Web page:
"It's one of the most prestigious public service fellowships, and one of the most generous," said Emery, Assistant Dean for Pro Bono and Public Interest and Co-director of the Mortimer Caplin Public Service Center. "That kind of innovative outreach project was appealing to the Skadden Foundation. Also, Erin's just an outstanding person."
The fellowship allows Trodden to again partner with the Virginia Justice Center to help exploited immigrant workers, starting next fall.
"Erin's fellowship comes at a great time for our program, as we're rebuilding our statewide outreach component," said Virginia Justice Center managing attorney Tim Freilich, who praised Trodden's dedication to her clients. "I think the project is going to fill an important gapâreaching out to low-wage immigrant workers who are not in the traditional migrant farmworker stream, letting them know there is help available, and ensuring that they have access to justice." Freilich, a 1999 U.Va. Law graduate, also earned a Skadden Fellowship, which he used to ensure that immigrant workers with H-2B visas were properly paid for their work.
Many legal services groups are unable to represent undocumented workers because a major source of their funding, the federal Legal Services Corporation, requires organizations to focus on documented workers and citizens. The Virginia Justice Center has sought funding from other sources in order to be able to serve those immigrant workers most in need, regardless of their immigration status.
"Undocumented workers are still entitled to be paid for their work under the Fair Labor Standards Act and other regulations," Trodden said. "They still have some basic employment protections."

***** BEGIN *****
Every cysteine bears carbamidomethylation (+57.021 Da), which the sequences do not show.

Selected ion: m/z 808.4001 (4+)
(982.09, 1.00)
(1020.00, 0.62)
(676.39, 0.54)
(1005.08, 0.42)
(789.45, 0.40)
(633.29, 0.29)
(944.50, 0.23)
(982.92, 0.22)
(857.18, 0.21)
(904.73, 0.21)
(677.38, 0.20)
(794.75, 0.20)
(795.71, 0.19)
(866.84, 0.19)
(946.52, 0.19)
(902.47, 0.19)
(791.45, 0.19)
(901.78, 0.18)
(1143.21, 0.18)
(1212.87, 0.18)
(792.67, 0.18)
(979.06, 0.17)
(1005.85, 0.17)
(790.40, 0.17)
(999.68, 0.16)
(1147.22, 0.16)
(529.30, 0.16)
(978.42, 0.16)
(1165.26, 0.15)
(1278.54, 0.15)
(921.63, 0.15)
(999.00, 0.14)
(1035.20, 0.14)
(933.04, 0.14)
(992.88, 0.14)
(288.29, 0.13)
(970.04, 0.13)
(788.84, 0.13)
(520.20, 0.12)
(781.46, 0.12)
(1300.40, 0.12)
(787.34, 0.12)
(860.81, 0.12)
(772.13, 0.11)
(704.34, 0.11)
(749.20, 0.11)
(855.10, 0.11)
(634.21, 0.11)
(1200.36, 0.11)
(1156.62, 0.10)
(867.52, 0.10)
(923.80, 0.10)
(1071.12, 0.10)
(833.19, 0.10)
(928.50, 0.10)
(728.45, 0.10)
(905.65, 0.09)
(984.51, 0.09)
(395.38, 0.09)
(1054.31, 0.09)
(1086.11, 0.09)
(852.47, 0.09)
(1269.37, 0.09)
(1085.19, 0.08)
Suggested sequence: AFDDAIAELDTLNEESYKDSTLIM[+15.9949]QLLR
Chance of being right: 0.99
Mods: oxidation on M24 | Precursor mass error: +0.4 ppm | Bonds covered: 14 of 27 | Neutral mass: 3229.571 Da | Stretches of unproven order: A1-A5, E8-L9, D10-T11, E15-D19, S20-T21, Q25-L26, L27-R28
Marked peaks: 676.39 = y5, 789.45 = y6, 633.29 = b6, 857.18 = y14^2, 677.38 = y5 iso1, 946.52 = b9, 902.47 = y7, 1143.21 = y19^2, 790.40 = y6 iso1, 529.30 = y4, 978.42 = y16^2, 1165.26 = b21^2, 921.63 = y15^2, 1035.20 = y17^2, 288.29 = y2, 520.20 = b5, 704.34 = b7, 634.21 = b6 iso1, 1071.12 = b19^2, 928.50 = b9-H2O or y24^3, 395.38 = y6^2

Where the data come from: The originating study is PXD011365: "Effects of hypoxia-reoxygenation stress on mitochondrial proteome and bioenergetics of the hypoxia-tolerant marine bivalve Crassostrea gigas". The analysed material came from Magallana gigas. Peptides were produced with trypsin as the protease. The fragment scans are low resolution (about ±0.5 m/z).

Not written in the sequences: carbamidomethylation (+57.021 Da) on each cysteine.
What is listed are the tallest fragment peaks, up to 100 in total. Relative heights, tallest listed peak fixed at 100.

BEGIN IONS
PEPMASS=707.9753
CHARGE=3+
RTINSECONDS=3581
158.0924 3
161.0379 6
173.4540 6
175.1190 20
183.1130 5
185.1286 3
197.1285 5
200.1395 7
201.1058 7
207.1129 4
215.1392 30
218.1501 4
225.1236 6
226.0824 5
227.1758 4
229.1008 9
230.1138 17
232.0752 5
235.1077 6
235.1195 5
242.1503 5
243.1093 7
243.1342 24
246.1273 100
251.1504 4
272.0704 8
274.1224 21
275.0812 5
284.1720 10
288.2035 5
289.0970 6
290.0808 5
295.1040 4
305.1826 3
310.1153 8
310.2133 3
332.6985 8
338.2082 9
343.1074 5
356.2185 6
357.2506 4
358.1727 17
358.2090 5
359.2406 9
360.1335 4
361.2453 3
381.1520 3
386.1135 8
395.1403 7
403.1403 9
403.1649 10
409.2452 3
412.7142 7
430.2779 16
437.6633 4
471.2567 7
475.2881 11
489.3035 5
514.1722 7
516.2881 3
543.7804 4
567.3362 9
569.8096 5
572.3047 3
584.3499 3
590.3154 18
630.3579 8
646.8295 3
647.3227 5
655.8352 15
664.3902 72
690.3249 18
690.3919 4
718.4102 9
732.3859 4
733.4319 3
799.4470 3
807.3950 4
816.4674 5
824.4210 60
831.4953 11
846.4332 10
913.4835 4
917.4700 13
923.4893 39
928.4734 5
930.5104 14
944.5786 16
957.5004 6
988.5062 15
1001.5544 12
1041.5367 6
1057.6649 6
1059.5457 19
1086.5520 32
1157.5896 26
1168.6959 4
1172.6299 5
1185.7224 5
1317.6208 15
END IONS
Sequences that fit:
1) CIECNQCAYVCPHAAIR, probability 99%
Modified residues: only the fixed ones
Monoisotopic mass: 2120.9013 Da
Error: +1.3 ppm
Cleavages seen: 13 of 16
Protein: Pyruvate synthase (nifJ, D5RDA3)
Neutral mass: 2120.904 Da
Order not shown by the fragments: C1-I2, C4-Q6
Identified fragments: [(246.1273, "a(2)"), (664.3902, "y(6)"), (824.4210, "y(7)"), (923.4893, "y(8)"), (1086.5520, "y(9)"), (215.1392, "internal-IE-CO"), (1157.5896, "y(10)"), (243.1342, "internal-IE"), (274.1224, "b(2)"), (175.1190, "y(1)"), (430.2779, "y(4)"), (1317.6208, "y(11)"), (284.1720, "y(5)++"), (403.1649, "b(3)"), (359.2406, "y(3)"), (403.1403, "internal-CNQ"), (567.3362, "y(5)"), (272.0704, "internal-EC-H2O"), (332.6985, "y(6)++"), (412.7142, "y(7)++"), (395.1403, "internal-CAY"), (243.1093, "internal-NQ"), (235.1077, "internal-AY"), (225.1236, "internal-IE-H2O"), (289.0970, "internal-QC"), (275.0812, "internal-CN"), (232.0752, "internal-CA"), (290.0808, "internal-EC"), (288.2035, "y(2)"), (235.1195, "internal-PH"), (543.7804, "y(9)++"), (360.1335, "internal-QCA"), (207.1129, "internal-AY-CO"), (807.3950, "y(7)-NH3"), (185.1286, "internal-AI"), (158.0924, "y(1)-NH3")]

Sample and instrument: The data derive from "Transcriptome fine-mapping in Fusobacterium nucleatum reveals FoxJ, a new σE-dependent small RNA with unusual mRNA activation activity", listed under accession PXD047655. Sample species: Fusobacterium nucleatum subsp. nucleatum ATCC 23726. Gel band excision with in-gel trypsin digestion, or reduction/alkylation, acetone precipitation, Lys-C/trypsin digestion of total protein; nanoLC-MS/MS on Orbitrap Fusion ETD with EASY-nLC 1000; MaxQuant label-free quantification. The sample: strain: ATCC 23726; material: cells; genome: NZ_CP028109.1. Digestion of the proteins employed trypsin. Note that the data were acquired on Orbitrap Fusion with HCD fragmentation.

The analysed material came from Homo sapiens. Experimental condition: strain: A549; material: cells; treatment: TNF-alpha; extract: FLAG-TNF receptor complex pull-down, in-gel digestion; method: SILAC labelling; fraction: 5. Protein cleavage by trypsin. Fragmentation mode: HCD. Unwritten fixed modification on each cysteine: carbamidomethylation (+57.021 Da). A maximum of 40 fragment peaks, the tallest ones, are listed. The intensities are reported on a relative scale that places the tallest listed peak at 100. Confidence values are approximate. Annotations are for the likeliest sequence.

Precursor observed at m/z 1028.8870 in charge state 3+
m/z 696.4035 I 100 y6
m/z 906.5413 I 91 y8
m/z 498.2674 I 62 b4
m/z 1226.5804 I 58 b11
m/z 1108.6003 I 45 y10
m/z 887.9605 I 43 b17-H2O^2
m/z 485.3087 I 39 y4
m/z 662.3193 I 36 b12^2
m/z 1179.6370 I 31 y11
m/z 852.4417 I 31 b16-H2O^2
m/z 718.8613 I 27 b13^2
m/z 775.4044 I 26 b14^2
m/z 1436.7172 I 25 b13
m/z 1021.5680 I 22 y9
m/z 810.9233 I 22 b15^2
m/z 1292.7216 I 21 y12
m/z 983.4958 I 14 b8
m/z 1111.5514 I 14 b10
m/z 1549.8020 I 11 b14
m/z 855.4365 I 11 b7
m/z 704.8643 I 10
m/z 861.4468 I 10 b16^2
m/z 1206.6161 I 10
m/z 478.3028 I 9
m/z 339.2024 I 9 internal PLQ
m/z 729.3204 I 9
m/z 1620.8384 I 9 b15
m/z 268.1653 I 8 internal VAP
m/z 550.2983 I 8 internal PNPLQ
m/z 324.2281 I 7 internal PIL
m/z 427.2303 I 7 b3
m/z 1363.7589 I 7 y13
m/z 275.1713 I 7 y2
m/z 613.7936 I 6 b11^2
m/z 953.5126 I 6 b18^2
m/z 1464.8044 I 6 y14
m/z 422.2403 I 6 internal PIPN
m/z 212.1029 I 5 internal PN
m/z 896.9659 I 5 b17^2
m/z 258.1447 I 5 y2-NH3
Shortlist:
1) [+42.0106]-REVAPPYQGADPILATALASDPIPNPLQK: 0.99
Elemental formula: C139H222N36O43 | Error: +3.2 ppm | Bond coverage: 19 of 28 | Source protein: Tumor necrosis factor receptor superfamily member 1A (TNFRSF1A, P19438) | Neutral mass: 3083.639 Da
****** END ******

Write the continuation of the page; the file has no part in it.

Immigrant workers frequently face exploitation in the workplace through nonpayment of wages or overtime, unauthorized deductions in paychecks, and discrimination, including sexual discrimination, she said.
Trodden plans to target the hidden pockets of immigrant workers through methods similar to those used by the Virginia Justice Center branch in northern Virginia, where urban workers are the primary immigrant population. "I'll be reaching out to workers at community events, churches, restaurants, stores, and day labor corners, as well as spreading the word through other organizations that work with immigrants in Virginia," she said. She also plans to work more closely with community organizations, building on the collaboration begun by a Central Virginia Legal Aid Society conference last spring ( story ).
An Arlington, Va., native, Trodden studied the humanities at the University of Virginia as an undergraduate, spending one summer in Spain and volunteering for work in Mexico and Honduras, where she was able to practice her Spanish skills. After college she joined the Peace Corps, working in Bolivia on sanitation issues and community health. At the Law School, she served as the president of the Migrant Farmworker Project.
"It got you out into the community; it got you talking to real people," said Trodden, who also served on the Virginia Law Review. She volunteered for outreach to migrant worker camps in Albemarle and Nelson counties, home to many apple orchards. After her summer working at the Virginia Justice Center, an internship that was funded by a Public Interest Law Association grant, "I realized that was really the work that I wanted to do.
"I like feeling that I actually can make a positive impact with my education," she said.
Founded in 1819, the University of Virginia School of Law is the second-oldest continuously operating law school in the nation. Consistently ranked among the top law schools, Virginia is a world-renowned training ground for distinguished lawyers and public servants, instilling in them a commitment to leadership, integrity and community service.